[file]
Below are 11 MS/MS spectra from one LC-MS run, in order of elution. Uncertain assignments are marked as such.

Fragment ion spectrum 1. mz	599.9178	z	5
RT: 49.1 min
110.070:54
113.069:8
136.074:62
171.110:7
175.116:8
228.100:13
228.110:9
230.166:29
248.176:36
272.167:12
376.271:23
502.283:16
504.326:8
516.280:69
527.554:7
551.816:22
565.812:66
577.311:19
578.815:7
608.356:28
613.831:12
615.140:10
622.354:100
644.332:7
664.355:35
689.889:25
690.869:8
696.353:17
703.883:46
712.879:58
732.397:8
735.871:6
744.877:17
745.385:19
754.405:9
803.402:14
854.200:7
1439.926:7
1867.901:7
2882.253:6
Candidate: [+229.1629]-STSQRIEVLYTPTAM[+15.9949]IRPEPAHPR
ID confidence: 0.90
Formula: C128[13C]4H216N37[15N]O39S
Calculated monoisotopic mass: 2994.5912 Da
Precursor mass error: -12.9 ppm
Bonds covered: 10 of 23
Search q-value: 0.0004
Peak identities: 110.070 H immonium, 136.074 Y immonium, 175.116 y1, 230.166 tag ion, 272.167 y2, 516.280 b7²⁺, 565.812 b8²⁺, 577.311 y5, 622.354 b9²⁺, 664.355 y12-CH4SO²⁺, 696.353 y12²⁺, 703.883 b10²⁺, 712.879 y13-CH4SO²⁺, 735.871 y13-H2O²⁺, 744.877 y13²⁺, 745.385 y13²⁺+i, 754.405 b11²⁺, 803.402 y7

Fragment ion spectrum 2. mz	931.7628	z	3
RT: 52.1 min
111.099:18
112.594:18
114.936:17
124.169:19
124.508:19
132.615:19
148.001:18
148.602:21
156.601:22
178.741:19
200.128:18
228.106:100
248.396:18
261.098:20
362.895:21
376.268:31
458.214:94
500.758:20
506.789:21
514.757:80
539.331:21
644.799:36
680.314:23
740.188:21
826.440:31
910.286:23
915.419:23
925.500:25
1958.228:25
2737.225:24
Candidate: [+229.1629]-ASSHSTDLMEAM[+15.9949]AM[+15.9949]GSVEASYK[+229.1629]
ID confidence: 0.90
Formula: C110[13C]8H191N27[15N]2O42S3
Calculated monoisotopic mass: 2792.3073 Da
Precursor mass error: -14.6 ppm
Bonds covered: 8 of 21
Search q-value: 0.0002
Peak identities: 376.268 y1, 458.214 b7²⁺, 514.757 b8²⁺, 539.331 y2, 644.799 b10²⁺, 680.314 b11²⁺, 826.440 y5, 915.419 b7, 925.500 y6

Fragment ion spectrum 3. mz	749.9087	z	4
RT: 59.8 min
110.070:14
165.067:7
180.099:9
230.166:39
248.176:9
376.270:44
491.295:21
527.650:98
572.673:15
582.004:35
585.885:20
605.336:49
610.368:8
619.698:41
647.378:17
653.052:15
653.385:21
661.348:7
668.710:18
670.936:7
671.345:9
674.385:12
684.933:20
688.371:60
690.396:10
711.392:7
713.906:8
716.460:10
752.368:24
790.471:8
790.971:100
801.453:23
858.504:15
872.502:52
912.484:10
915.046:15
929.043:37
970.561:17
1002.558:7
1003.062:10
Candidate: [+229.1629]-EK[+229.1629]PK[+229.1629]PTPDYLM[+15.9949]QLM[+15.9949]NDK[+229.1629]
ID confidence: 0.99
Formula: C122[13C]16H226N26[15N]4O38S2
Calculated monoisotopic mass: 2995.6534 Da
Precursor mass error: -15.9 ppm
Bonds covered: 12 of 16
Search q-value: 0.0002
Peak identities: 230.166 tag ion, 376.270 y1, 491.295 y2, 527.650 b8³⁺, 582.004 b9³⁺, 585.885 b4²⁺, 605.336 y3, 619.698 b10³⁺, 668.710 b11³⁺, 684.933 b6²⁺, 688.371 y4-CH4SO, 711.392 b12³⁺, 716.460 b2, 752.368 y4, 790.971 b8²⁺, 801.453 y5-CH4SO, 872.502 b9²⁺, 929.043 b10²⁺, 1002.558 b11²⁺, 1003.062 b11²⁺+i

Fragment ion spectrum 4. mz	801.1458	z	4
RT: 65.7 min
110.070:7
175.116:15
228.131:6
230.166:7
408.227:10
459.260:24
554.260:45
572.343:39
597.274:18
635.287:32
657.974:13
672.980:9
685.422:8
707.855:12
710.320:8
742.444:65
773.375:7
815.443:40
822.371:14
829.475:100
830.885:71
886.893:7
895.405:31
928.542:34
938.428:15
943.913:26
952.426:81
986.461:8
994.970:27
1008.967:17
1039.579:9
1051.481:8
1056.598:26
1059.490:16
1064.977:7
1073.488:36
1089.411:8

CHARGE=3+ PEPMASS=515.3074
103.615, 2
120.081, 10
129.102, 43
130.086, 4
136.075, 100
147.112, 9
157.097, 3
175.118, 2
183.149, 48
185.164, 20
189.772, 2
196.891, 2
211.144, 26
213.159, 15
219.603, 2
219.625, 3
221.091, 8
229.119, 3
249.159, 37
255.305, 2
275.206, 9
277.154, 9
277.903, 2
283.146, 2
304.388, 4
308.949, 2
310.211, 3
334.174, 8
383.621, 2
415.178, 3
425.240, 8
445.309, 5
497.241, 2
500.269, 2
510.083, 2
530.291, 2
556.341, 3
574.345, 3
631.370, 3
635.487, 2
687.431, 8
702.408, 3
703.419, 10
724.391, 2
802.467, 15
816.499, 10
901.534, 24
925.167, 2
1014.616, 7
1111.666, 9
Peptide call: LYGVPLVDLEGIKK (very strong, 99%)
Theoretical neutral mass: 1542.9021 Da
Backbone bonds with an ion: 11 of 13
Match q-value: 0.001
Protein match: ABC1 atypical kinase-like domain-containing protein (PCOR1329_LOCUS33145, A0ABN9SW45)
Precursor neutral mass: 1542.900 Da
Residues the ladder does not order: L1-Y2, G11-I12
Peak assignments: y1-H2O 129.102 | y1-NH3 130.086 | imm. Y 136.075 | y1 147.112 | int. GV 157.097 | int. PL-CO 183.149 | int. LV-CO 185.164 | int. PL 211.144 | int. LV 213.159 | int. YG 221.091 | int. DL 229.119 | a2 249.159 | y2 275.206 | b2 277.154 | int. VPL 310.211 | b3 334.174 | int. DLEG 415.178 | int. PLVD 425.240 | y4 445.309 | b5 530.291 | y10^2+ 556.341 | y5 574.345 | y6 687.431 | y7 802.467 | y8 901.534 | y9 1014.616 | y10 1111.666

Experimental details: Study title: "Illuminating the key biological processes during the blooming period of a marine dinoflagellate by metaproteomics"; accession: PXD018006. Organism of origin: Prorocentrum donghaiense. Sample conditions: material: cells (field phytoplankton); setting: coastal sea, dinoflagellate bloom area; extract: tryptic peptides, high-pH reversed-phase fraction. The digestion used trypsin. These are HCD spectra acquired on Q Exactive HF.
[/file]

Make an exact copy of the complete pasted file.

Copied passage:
Below are 11 MS/MS spectra from one LC-MS run, in order of elution. Uncertain assignments are marked as such.

Fragment ion spectrum 1. mz	599.9178	z	5
RT: 49.1 min
110.070:54
113.069:8
136.074:62
171.110:7
175.116:8
228.100:13
228.110:9
230.166:29
248.176:36
272.167:12
376.271:23
502.283:16
504.326:8
516.280:69
527.554:7
551.816:22
565.812:66
577.311:19
578.815:7
608.356:28
613.831:12
615.140:10
622.354:100
644.332:7
664.355:35
689.889:25
690.869:8
696.353:17
703.883:46
712.879:58
732.397:8
735.871:6
744.877:17
745.385:19
754.405:9
803.402:14
854.200:7
1439.926:7
1867.901:7
2882.253:6
Candidate: [+229.1629]-STSQRIEVLYTPTAM[+15.9949]IRPEPAHPR
ID confidence: 0.90
Formula: C128[13C]4H216N37[15N]O39S
Calculated monoisotopic mass: 2994.5912 Da
Precursor mass error: -12.9 ppm
Bonds covered: 10 of 23
Search q-value: 0.0004
Peak identities: 110.070 H immonium, 136.074 Y immonium, 175.116 y1, 230.166 tag ion, 272.167 y2, 516.280 b7²⁺, 565.812 b8²⁺, 577.311 y5, 622.354 b9²⁺, 664.355 y12-CH4SO²⁺, 696.353 y12²⁺, 703.883 b10²⁺, 712.879 y13-CH4SO²⁺, 735.871 y13-H2O²⁺, 744.877 y13²⁺, 745.385 y13²⁺+i, 754.405 b11²⁺, 803.402 y7

Fragment ion spectrum 2. mz	931.7628	z	3
RT: 52.1 min
111.099:18
112.594:18
114.936:17
124.169:19
124.508:19
132.615:19
148.001:18
148.602:21
156.601:22
178.741:19
200.128:18
228.106:100
248.396:18
261.098:20
362.895:21
376.268:31
458.214:94
500.758:20
506.789:21
514.757:80
539.331:21
644.799:36
680.314:23
740.188:21
826.440:31
910.286:23
915.419:23
925.500:25
1958.228:25
2737.225:24
Candidate: [+229.1629]-ASSHSTDLMEAM[+15.9949]AM[+15.9949]GSVEASYK[+229.1629]
ID confidence: 0.90
Formula: C110[13C]8H191N27[15N]2O42S3
Calculated monoisotopic mass: 2792.3073 Da
Precursor mass error: -14.6 ppm
Bonds covered: 8 of 21
Search q-value: 0.0002
Peak identities: 376.268 y1, 458.214 b7²⁺, 514.757 b8²⁺, 539.331 y2, 644.799 b10²⁺, 680.314 b11²⁺, 826.440 y5, 915.419 b7, 925.500 y6

Fragment ion spectrum 3. mz	749.9087	z	4
RT: 59.8 min
110.070:14
165.067:7
180.099:9
230.166:39
248.176:9
376.270:44
491.295:21
527.650:98
572.673:15
582.004:35
585.885:20
605.336:49
610.368:8
619.698:41
647.378:17
653.052:15
653.385:21
661.348:7
668.710:18
670.936:7
671.345:9
674.385:12
684.933:20
688.371:60
690.396:10
711.392:7
713.906:8
716.460:10
752.368:24
790.471:8
790.971:100
801.453:23
858.504:15
872.502:52
912.484:10
915.046:15
929.043:37
970.561:17
1002.558:7
1003.062:10
Candidate: [+229.1629]-EK[+229.1629]PK[+229.1629]PTPDYLM[+15.9949]QLM[+15.9949]NDK[+229.1629]
ID confidence: 0.99
Formula: C122[13C]16H226N26[15N]4O38S2
Calculated monoisotopic mass: 2995.6534 Da
Precursor mass error: -15.9 ppm
Bonds covered: 12 of 16
Search q-value: 0.0002
Peak identities: 230.166 tag ion, 376.270 y1, 491.295 y2, 527.650 b8³⁺, 582.004 b9³⁺, 585.885 b4²⁺, 605.336 y3, 619.698 b10³⁺, 668.710 b11³⁺, 684.933 b6²⁺, 688.371 y4-CH4SO, 711.392 b12³⁺, 716.460 b2, 752.368 y4, 790.971 b8²⁺, 801.453 y5-CH4SO, 872.502 b9²⁺, 929.043 b10²⁺, 1002.558 b11²⁺, 1003.062 b11²⁺+i

Fragment ion spectrum 4. mz	801.1458	z	4
RT: 65.7 min
110.070:7
175.116:15
228.131:6
230.166:7
408.227:10
459.260:24
554.260:45
572.343:39
597.274:18
635.287:32
657.974:13
672.980:9
685.422:8
707.855:12
710.320:8
742.444:65
773.375:7
815.443:40
822.371:14
829.475:100
830.885:71
886.893:7
895.405:31
928.542:34
938.428:15
943.913:26
952.426:81
986.461:8
994.970:27
1008.967:17
1039.579:9
1051.481:8
1056.598:26
1059.490:16
1064.977:7
1073.488:36
1089.411:8

CHARGE=3+ PEPMASS=515.3074
103.615, 2
120.081, 10
129.102, 43
130.086, 4
136.075, 100
147.112, 9
157.097, 3
175.118, 2
183.149, 48
185.164, 20
189.772, 2
196.891, 2
211.144, 26
213.159, 15
219.603, 2
219.625, 3
221.091, 8
229.119, 3
249.159, 37
255.305, 2
275.206, 9
277.154, 9
277.903, 2
283.146, 2
304.388, 4
308.949, 2
310.211, 3
334.174, 8
383.621, 2
415.178, 3
425.240, 8
445.309, 5
497.241, 2
500.269, 2
510.083, 2
530.291, 2
556.341, 3
574.345, 3
631.370, 3
635.487, 2
687.431, 8
702.408, 3
703.419, 10
724.391, 2
802.467, 15
816.499, 10
901.534, 24
925.167, 2
1014.616, 7
1111.666, 9
Peptide call: LYGVPLVDLEGIKK (very strong, 99%)
Theoretical neutral mass: 1542.9021 Da
Backbone bonds with an ion: 11 of 13
Match q-value: 0.001
Protein match: ABC1 atypical kinase-like domain-containing protein (PCOR1329_LOCUS33145, A0ABN9SW45)
Precursor neutral mass: 1542.900 Da
Residues the ladder does not order: L1-Y2, G11-I12
Peak assignments: y1-H2O 129.102 | y1-NH3 130.086 | imm. Y 136.075 | y1 147.112 | int. GV 157.097 | int. PL-CO 183.149 | int. LV-CO 185.164 | int. PL 211.144 | int. LV 213.159 | int. YG 221.091 | int. DL 229.119 | a2 249.159 | y2 275.206 | b2 277.154 | int. VPL 310.211 | b3 334.174 | int. DLEG 415.178 | int. PLVD 425.240 | y4 445.309 | b5 530.291 | y10^2+ 556.341 | y5 574.345 | y6 687.431 | y7 802.467 | y8 901.534 | y9 1014.616 | y10 1111.666

Experimental details: Study title: "Illuminating the key biological processes during the blooming period of a marine dinoflagellate by metaproteomics"; accession: PXD018006. Organism of origin: Prorocentrum donghaiense. Sample conditions: material: cells (field phytoplankton); setting: coastal sea, dinoflagellate bloom area; extract: tryptic peptides, high-pH reversed-phase fraction. The digestion used trypsin. These are HCD spectra acquired on Q Exactive HF.